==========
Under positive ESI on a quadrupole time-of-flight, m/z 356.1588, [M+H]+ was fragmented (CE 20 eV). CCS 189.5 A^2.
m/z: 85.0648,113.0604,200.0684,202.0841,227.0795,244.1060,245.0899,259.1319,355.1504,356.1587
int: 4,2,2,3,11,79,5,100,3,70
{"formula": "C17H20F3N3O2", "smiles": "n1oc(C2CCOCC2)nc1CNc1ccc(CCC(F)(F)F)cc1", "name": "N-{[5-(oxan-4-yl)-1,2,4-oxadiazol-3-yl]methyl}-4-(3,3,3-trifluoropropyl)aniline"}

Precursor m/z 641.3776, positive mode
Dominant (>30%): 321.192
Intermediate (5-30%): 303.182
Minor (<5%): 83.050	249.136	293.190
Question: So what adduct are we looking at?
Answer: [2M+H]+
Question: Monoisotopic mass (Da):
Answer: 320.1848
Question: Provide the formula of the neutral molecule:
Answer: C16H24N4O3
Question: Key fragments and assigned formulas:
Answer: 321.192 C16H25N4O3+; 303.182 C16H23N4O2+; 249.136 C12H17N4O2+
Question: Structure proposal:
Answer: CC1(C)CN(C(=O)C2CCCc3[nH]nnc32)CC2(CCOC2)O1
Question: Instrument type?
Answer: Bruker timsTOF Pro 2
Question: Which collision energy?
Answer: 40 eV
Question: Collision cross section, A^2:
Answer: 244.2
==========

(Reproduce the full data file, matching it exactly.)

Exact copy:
Under positive ESI on a quadrupole time-of-flight, m/z 356.1588, [M+H]+ was fragmented (CE 20 eV). CCS 189.5 A^2.
m/z: 85.0648,113.0604,200.0684,202.0841,227.0795,244.1060,245.0899,259.1319,355.1504,356.1587
int: 4,2,2,3,11,79,5,100,3,70
{"formula": "C17H20F3N3O2", "smiles": "n1oc(C2CCOCC2)nc1CNc1ccc(CCC(F)(F)F)cc1", "name": "N-{[5-(oxan-4-yl)-1,2,4-oxadiazol-3-yl]methyl}-4-(3,3,3-trifluoropropyl)aniline"}

Precursor m/z 641.3776, positive mode
Dominant (>30%): 321.192
Intermediate (5-30%): 303.182
Minor (<5%): 83.050	249.136	293.190
Question: So what adduct are we looking at?
Answer: [2M+H]+
Question: Monoisotopic mass (Da):
Answer: 320.1848
Question: Provide the formula of the neutral molecule:
Answer: C16H24N4O3
Question: Key fragments and assigned formulas:
Answer: 321.192 C16H25N4O3+; 303.182 C16H23N4O2+; 249.136 C12H17N4O2+
Question: Structure proposal:
Answer: CC1(C)CN(C(=O)C2CCCc3[nH]nnc32)CC2(CCOC2)O1
Question: Instrument type?
Answer: Bruker timsTOF Pro 2
Question: Which collision energy?
Answer: 40 eV
Question: Collision cross section, A^2:
Answer: 244.2